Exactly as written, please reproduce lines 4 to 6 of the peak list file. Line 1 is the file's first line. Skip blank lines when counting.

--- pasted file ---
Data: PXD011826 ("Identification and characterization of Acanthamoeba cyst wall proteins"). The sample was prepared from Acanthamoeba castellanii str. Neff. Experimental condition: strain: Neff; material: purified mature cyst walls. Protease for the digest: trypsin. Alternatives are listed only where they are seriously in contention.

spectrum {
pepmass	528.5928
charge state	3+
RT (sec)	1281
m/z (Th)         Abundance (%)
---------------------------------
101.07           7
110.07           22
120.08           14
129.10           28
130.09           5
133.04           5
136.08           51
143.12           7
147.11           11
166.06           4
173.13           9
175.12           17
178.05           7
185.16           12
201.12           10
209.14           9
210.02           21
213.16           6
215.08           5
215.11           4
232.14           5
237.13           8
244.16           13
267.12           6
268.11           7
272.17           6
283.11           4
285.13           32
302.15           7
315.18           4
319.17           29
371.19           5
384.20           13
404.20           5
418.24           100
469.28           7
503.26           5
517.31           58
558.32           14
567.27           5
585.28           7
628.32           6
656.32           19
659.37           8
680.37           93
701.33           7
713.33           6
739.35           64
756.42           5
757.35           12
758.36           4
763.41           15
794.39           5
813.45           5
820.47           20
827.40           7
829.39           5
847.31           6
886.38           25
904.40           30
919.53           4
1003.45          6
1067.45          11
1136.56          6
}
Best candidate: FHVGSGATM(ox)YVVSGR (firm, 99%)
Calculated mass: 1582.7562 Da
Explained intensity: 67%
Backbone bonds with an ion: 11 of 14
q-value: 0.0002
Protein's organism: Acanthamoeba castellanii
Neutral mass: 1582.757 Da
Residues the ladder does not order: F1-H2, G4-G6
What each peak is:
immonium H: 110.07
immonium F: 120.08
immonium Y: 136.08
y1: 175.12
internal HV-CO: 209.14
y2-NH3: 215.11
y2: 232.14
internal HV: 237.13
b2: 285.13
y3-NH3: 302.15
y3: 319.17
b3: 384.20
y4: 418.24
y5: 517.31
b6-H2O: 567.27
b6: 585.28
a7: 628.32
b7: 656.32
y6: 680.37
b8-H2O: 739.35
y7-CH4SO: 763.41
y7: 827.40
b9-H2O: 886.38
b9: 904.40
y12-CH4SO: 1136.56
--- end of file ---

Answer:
charge state	3+
RT (sec)	1281
m/z (Th)         Abundance (%)